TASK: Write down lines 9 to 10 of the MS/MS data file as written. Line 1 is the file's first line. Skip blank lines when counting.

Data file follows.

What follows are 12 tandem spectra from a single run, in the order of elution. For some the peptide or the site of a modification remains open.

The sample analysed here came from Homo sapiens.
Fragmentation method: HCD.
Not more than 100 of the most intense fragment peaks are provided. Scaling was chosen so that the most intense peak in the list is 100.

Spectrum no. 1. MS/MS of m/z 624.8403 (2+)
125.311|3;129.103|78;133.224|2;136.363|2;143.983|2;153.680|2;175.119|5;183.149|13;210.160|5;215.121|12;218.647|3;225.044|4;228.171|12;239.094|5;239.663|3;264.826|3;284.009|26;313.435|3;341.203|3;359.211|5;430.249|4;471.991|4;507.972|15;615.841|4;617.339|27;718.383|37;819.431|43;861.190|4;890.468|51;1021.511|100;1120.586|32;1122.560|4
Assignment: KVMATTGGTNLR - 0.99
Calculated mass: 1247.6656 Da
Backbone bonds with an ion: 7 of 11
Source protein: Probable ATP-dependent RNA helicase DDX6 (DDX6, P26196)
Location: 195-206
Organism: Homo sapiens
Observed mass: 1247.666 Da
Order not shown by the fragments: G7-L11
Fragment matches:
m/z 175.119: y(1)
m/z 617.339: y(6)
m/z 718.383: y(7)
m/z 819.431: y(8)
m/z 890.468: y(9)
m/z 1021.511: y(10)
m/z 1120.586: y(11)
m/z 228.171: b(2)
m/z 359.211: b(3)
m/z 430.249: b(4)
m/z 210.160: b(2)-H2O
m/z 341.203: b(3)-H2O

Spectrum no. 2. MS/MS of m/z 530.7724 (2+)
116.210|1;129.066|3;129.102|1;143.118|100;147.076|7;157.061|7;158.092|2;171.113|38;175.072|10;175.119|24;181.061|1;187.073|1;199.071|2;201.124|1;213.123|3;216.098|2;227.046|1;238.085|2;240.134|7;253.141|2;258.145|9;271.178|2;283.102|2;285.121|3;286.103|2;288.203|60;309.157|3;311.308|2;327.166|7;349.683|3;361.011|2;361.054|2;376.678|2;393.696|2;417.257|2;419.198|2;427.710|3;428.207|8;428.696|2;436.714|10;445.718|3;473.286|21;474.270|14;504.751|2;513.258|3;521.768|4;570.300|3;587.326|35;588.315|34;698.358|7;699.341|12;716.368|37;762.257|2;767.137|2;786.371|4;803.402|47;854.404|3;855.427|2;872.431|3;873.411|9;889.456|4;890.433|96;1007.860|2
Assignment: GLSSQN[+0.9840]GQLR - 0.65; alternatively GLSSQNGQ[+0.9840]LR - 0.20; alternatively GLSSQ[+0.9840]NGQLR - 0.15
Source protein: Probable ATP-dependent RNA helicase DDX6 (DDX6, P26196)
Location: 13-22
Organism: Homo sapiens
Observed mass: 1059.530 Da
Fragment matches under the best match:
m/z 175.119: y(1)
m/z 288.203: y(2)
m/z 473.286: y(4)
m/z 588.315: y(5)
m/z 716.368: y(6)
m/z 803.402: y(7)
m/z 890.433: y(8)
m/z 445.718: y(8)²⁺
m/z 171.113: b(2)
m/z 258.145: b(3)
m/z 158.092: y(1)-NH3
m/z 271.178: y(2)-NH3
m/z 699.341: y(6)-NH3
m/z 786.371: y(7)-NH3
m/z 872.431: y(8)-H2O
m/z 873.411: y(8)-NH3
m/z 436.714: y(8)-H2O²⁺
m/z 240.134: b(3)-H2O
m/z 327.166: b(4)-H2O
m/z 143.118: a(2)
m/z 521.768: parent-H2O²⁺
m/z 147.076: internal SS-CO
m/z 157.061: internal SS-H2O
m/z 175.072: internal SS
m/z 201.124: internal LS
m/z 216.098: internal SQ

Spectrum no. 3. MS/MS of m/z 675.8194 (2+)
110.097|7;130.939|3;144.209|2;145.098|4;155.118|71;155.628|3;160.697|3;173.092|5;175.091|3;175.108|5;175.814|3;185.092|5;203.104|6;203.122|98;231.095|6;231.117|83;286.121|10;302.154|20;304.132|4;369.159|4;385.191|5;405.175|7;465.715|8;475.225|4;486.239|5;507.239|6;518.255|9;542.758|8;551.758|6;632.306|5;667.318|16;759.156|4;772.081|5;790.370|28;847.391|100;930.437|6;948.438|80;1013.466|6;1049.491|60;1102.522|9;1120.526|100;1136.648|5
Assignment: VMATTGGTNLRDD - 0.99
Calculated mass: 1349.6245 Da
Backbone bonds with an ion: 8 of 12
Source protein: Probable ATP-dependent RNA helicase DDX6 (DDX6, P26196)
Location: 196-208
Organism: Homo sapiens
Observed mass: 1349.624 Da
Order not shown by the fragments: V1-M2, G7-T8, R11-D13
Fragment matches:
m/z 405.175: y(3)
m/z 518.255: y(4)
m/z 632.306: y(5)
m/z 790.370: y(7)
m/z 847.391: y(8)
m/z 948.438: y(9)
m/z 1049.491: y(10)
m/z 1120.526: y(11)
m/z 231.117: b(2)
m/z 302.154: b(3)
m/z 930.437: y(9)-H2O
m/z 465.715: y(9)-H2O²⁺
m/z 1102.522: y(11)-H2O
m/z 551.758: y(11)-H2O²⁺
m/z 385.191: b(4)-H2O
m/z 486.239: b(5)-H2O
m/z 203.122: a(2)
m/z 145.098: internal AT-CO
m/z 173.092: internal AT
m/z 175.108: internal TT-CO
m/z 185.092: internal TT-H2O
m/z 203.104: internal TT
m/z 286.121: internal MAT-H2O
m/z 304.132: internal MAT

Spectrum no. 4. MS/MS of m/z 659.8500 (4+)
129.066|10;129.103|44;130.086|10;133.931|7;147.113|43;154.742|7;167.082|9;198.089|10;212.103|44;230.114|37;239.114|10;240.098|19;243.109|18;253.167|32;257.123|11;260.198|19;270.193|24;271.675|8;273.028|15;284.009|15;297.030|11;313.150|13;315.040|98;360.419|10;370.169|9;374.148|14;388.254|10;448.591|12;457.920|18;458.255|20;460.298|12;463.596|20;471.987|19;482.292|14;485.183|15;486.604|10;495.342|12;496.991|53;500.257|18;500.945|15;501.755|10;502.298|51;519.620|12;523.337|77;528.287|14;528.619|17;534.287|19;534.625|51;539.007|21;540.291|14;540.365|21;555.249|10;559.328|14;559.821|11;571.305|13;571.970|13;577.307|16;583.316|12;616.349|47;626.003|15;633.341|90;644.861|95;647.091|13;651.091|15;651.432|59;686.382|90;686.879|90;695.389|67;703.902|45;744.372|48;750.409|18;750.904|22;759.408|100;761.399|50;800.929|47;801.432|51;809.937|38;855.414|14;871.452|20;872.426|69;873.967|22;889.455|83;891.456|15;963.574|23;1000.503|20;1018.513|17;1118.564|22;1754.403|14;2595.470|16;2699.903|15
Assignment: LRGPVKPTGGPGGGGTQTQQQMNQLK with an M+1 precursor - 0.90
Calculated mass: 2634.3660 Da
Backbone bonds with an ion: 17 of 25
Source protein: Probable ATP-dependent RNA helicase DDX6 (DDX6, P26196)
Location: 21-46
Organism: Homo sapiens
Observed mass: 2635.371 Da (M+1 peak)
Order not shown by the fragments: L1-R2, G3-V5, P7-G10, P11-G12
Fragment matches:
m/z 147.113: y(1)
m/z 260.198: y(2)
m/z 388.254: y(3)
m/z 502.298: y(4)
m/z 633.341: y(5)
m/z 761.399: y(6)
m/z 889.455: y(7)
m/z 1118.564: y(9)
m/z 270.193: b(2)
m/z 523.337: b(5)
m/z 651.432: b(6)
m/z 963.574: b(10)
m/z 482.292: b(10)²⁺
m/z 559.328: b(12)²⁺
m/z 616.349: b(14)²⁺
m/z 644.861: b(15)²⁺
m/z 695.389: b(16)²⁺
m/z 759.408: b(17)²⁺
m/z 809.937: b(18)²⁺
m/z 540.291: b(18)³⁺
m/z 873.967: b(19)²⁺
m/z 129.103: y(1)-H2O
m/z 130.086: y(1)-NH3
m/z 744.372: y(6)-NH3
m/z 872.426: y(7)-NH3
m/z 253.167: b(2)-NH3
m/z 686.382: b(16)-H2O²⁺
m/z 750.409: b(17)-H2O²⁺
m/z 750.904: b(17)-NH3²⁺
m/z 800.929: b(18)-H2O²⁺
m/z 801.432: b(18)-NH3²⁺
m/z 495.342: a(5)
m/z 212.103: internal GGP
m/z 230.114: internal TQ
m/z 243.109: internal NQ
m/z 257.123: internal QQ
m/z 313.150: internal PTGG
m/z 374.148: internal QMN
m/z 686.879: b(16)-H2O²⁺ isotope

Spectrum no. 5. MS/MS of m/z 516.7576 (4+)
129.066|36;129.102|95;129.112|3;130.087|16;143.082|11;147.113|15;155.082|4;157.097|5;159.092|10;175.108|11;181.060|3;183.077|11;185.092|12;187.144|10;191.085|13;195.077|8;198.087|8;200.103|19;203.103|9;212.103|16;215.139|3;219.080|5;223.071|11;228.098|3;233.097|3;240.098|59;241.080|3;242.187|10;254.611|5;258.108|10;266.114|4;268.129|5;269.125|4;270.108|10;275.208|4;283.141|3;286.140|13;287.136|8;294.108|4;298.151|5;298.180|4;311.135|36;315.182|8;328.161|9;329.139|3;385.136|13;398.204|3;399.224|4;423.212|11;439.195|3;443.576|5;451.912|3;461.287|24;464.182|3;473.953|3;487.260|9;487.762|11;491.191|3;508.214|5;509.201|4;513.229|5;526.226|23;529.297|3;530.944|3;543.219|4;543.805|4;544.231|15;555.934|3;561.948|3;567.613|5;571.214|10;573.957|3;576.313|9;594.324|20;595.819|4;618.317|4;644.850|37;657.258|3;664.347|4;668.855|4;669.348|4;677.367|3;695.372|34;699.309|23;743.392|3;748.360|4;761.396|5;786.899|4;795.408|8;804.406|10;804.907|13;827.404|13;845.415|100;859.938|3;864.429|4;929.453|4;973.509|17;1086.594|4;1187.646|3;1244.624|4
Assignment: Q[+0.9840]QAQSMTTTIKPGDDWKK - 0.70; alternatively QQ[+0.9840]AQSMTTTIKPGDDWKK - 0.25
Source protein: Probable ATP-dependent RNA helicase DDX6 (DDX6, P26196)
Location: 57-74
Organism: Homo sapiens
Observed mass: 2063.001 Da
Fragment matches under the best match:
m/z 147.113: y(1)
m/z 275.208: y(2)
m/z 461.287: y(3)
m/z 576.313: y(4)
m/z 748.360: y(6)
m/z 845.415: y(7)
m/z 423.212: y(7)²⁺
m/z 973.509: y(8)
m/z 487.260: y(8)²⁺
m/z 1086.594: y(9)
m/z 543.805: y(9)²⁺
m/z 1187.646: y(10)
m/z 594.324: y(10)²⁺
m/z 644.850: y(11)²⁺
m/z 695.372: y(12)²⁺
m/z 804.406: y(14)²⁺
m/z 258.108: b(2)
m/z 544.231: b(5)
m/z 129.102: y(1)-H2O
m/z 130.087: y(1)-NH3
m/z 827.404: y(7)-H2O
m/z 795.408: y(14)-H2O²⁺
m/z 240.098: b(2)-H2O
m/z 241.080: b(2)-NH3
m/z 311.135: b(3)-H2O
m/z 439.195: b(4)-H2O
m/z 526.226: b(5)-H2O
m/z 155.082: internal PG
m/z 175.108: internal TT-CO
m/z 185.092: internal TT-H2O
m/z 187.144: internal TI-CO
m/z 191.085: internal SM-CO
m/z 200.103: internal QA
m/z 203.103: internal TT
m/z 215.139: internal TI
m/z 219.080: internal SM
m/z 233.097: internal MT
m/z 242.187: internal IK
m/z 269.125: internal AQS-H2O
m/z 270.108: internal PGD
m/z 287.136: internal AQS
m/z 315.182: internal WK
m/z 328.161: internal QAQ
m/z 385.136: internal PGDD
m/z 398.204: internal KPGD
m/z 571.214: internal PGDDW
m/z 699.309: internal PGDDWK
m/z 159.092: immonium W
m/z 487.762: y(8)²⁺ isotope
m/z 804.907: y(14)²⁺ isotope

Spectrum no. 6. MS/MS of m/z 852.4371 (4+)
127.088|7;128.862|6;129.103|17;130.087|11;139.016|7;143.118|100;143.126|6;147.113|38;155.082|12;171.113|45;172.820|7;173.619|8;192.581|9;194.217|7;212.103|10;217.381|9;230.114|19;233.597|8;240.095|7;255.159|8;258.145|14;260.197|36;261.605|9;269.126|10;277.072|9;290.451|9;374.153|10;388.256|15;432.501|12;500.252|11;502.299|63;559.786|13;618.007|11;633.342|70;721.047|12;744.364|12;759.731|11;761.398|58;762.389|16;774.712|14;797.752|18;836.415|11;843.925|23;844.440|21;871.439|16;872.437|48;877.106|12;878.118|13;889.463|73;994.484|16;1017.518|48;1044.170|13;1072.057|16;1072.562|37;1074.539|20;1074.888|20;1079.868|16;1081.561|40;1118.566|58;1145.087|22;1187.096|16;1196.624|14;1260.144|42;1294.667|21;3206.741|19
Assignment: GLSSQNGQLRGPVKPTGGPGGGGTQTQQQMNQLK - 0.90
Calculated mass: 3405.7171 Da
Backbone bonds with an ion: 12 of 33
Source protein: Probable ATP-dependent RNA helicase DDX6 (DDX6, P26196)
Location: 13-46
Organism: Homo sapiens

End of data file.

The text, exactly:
Backbone bonds with an ion: 7 of 11
Source protein: Probable ATP-dependent RNA helicase DDX6 (DDX6, P26196)